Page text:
Austin, TX 73301-0010
Alabama, Arkansas, Florida, Georgia, Iowa, Louisiana, Minnesota, Mississippi, Missouri, TennesseeInternal Revenue Service Center
Atlanta, GA 39901-0010
Alaska, California, Connecticut, Hawaii, Maine, Massachusetts, Nevada, New Hampshire, New Jersey, New York, Oregon, Pennsylvania, Rhode Island, Vermont, WashingtonInternal Revenue Service Center
Fresno, CA 93888-0010
Delaware, District of Columbia, Illinois, Indiana, Kentucky, Michigan, Maryland, Ohio, North Carolina, South Carolina, Virginia, West Virginia, WisconsinInternal Revenue Service Center
Kansas City, MO 64999-0010

Withdrawal Rules

Money in an ESA account must be either spent on qualified education expenses or transferred to another child in the family by the time the beneficiary turns 30. If you break the rules, meaning you withdraw money for non-qualified purposes, you’ll not only pay a 10% penalty, but also income tax on the gains.

For this reason, it’s a very good idea to only spend money in an ESA on qualified education expenses. Furthermore, if the entire fund is not used before the beneficiary turns 30, you can either roll over the account to another child, tax and penalty-free, or cash it out and pay a 10% penalty as well as income tax on the gains.

Another reason some parents complement an ESA with a 529 plan is because the 529 does not have an age restriction.

Esa Withdrawal Rules

ESA Investments

Investment options in an ESA are not limited to only mutual funds, like most 529 savings plan investments are. ESAs also allow you to invest in stocks, bonds, or CDs.

However, ESAs cannot invest in stock options, real estate, collectibles, individual businesses, or precious metals.

Does Having an ESA Affect Financial Aid?

An ESA affects financial aid in the same way as most other cash assets. Therefore, in order to optimize your child’s chances of getting aid, the ESA should not be owned by your child. This is because a student is expected to contribute 20% of his or her assets to education expenses, whereas parents are only expected to contribute 5.6% of theirs.

The financial aid office will determine that a larger pool of money is available for college if the child owns the ESA, and thereby that child will be less likely to receive aid. Keeping the account in the parent’s or a grandparent’s name takes care of this problem.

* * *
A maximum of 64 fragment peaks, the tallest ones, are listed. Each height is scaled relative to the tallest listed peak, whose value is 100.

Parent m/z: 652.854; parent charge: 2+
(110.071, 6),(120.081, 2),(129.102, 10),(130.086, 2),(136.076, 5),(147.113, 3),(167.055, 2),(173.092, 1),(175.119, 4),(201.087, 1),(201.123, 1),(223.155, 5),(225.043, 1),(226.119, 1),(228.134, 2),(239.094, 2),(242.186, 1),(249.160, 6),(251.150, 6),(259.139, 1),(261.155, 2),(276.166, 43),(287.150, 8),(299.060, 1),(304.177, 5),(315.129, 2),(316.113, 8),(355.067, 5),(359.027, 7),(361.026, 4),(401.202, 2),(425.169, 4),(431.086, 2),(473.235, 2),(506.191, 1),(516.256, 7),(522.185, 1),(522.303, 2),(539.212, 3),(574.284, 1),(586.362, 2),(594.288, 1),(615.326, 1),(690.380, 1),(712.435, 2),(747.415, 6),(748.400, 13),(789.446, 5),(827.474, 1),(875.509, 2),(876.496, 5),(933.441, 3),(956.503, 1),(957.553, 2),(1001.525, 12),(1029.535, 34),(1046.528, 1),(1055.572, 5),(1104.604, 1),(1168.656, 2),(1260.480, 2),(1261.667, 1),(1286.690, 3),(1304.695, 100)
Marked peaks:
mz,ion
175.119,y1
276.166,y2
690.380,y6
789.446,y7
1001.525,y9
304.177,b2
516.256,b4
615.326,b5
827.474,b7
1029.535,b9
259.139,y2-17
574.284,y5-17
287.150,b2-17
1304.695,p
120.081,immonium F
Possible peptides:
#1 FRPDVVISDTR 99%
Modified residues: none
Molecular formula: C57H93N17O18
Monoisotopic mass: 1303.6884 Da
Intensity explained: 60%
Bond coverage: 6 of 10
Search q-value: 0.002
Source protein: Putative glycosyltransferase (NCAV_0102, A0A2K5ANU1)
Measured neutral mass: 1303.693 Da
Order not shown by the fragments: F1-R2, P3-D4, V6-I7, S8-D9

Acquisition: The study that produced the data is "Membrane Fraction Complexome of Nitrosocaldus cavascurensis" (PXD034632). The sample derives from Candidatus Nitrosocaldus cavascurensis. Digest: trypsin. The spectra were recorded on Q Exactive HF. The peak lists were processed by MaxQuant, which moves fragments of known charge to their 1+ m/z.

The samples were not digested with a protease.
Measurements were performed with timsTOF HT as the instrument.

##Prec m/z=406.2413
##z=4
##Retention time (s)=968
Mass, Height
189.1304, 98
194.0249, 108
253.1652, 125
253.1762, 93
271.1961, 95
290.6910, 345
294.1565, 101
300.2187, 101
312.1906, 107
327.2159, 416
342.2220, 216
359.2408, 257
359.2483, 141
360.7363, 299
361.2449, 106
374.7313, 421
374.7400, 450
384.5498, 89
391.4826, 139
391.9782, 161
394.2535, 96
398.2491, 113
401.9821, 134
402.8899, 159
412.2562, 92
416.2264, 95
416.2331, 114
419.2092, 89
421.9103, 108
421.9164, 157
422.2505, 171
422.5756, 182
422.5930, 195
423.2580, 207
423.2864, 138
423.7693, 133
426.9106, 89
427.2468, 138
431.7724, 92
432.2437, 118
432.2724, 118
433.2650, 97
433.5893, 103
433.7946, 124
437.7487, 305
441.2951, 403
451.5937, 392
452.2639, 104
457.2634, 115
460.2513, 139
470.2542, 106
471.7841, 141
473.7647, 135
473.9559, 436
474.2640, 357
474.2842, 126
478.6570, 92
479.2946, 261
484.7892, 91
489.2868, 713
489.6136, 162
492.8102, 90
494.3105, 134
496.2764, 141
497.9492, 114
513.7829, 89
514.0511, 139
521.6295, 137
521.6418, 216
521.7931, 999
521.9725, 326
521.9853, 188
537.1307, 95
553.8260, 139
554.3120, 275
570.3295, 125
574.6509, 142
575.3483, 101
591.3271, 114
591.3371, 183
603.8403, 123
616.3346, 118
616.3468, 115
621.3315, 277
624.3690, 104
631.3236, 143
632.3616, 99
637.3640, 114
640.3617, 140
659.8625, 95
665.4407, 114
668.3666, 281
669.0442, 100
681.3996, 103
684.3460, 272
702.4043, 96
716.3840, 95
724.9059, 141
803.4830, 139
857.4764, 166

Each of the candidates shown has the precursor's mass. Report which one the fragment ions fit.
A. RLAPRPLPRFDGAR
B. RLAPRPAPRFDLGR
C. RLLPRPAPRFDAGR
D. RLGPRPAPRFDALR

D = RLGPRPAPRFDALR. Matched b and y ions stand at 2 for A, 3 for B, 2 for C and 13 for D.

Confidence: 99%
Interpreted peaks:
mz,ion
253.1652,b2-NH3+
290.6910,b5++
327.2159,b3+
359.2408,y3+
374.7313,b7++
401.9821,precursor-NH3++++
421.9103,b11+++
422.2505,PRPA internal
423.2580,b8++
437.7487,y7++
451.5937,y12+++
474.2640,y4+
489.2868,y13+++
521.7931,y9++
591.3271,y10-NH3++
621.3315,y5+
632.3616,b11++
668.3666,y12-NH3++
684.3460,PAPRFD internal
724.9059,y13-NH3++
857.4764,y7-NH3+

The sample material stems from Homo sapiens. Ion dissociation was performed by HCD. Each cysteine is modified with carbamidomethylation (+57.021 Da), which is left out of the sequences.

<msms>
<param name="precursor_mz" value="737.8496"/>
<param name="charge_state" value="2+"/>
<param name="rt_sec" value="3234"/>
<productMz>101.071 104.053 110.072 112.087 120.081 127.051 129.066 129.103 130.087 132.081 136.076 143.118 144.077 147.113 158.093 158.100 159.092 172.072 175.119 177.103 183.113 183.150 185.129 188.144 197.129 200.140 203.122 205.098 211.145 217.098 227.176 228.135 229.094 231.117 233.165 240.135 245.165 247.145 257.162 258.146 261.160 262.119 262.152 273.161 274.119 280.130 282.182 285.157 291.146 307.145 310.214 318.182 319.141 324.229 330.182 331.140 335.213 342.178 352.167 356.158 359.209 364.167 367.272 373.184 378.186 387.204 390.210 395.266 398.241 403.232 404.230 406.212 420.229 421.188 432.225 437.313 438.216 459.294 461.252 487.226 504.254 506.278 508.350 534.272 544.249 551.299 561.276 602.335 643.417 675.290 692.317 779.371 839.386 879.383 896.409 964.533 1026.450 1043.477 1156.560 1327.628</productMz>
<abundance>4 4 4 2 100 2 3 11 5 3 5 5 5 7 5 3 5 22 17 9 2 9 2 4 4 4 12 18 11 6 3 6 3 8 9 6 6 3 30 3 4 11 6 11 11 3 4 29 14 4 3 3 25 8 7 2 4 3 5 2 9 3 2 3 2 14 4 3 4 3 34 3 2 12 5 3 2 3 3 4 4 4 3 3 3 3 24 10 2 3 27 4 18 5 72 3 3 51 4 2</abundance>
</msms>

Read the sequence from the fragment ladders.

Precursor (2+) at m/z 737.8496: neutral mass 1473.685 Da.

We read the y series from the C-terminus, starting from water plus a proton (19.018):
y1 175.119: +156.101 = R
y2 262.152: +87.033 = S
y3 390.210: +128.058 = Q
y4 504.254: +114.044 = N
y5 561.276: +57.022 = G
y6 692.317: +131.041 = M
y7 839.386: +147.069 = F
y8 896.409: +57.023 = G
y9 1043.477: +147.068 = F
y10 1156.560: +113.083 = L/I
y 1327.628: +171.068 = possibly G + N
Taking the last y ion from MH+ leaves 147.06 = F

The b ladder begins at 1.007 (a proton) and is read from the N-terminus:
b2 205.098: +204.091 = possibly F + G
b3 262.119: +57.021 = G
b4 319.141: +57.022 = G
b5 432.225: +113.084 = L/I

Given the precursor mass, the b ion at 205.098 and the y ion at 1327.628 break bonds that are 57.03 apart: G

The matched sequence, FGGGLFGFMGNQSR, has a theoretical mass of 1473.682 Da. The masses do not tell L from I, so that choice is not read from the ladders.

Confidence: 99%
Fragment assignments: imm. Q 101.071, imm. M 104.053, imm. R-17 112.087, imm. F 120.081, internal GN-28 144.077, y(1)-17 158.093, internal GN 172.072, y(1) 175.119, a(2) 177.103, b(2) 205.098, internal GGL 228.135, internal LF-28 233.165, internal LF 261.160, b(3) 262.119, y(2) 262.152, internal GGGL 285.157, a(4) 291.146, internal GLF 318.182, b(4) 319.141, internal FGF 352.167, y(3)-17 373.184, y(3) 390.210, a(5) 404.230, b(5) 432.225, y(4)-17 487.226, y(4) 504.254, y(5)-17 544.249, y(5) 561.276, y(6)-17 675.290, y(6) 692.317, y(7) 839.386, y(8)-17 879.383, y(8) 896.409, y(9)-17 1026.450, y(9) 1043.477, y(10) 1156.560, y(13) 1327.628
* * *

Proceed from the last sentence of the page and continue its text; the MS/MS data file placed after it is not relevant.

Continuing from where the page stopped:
Important Considerations

  • Expenses that are paid for with money from an ESA cannot also be used to qualify for the American Opportunity or Lifetime Learning Credit tax credit programs. The American Opportunity Credit is a refundable tax credit up to $2,500 and is set to expire in 2012. If college expenses are less than or equal to this amount, you may benefit by delaying ESA withdrawals and claiming the credit instead.
  • Contributions to an ESA can begin on the date of the beneficiary’s birth, but can only be made until the beneficiary’s 18th birthday, unless they are a special needs individual.

Final Word

Saving for college doesn’t need to be difficult or complicated. Once you understand what the various accounts have to offer, you can decide which makes the most sense for you. Using an ESA account to save for your child’s education can help defray costs down the road and gives you more flexibility in investment options compared to a 529.

It can be an effective standalone account for college expenses if you cannot or do not wish to deposit more than $2,000 per year. Plus, it allows you to withdraw funds for pre-college education expenses without penalty, which makes the ESA an excellent complement to a 529.

What’s your plan for saving for your children’s college expenses? Have you used an ESA for their pre-college expenses?

Kira Botkin
Kira is a longtime blogger and serial entrepreneur who enjoys gardening, garage sales, and finding stray animals. She lives in Columbus, Ohio, where football is a distinct season, and by day runs a research study for people with multiple sclerosis. She hopes that the MoneyCrashers team can help you achieve your goals and live a great life.